I’ve been in academia for over 20 years, and my approach to balance has evolved greatly over time. In the early days, when I was out of graduate school but unmarried, I had a pretty simple life and could give enormous amounts of attention to my job. But later – especially once I was married and had one, then two, then three children – the constraints on time and attention began to mount, and I came to realize two truths that are central for understanding the concept of balance:

  1. Balance is intentional. That is, balance is not something that merely happens to you. It is something that is made to happen, by your own persistent actions made in accordance with specific goals and values.
  2. Balance is necessary for true happiness. If I don’t have balance not only within my job but also across all the aspects of my life, then I can say that I have my dream job, but that happiness can never be more than partial, and it’s often merely wishful thinking.

You can put these two together to form one statement: You cannot persist in a job and be happy unless you intentionally seek, and attain, balance. The challenge in this statement is obvious to those who are in jobs where balance seems impossible to attain.

In my own experience, as my life became more and more complex and the demands work grew, I started thinking about how I could be more intentional about seeking and attaining at least a significant partial balance – as well as having a framework for keeping balance once I’d attained it. Here is my overall approach that I still use. This isn’t an algorithm that automatically produces balance when the steps are followed. Rather, it’s a framework that I’ve found helpful to follow. It’s adapted from the Life Plan Manifesto by Michael Hyatt. It goes like this:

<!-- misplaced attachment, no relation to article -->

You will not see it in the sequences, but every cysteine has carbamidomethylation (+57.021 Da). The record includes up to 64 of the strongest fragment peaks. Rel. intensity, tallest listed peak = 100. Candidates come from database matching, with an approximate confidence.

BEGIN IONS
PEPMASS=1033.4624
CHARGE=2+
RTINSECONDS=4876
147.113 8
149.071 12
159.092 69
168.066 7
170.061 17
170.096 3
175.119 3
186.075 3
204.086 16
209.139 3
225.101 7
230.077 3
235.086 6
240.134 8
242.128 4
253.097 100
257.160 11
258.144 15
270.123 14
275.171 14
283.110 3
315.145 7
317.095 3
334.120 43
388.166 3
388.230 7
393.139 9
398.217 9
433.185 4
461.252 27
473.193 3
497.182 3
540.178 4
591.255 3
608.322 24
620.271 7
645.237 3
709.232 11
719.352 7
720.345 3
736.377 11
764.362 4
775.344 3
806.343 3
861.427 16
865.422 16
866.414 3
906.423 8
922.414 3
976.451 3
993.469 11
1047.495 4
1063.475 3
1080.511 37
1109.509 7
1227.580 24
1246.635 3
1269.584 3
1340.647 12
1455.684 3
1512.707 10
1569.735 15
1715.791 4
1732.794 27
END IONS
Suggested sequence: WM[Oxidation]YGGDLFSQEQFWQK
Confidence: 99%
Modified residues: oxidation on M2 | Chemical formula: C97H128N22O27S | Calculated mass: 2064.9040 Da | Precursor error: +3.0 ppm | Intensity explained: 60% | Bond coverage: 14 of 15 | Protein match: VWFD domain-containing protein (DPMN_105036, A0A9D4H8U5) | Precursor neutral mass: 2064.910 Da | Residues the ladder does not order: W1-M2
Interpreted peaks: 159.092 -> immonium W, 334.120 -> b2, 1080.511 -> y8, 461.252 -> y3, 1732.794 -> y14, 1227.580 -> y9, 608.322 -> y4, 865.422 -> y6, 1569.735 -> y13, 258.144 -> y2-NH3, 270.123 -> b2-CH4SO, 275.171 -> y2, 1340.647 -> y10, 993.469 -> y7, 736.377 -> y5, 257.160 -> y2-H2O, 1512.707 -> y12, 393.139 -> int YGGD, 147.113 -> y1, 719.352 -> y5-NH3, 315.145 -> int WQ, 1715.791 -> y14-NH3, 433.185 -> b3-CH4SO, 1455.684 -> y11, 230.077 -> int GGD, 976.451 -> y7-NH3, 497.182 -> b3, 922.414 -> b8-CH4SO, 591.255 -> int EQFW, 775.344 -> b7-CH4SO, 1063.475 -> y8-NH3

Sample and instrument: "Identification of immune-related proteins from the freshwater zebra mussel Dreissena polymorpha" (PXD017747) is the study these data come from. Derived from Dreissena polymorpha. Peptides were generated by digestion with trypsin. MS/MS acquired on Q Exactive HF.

1. Identify all the stakeholders in my life. For me, these include: my wife, my kids, my students, my colleagues, my department, my employer, my extended family, my friends, and myself. I think it’s helpful not to think of “work” but rather the constituencies within work – mentoring my advisees, for example, is different than working on committees, which is different than helping a colleague out with a question or problem.
  2. Realize that these stakeholders are people or groups that I must not only serve, but also negotiate with. By giving them space in my life, I am committing to giving each one adequate time and attention. But in order for each to be adequately attended to, each one also needs to have boundaries placed around it, and those boundaries – while they may shift from time to time – have to be defended. Uncomfortable example: I cannot be available 24/7 to students. If I were, then this would take away attention that's needed by family, colleagues, and so on. Instead, I have to negotiate appropriate amounts of accessibility within appropriate boundaries with my students.
  3. With those stakeholders and a sense of their place in my life identified, intentionally design a plan for how I want to spend time and attention so that each one gets adequate amounts. This is “40000-foot level” planning. Given the stakeholders in my life, what is my relationship to each of them? What do I want to give to them? Where and how do they fit it? And what are the overall guiding values that I have for governing these relationships?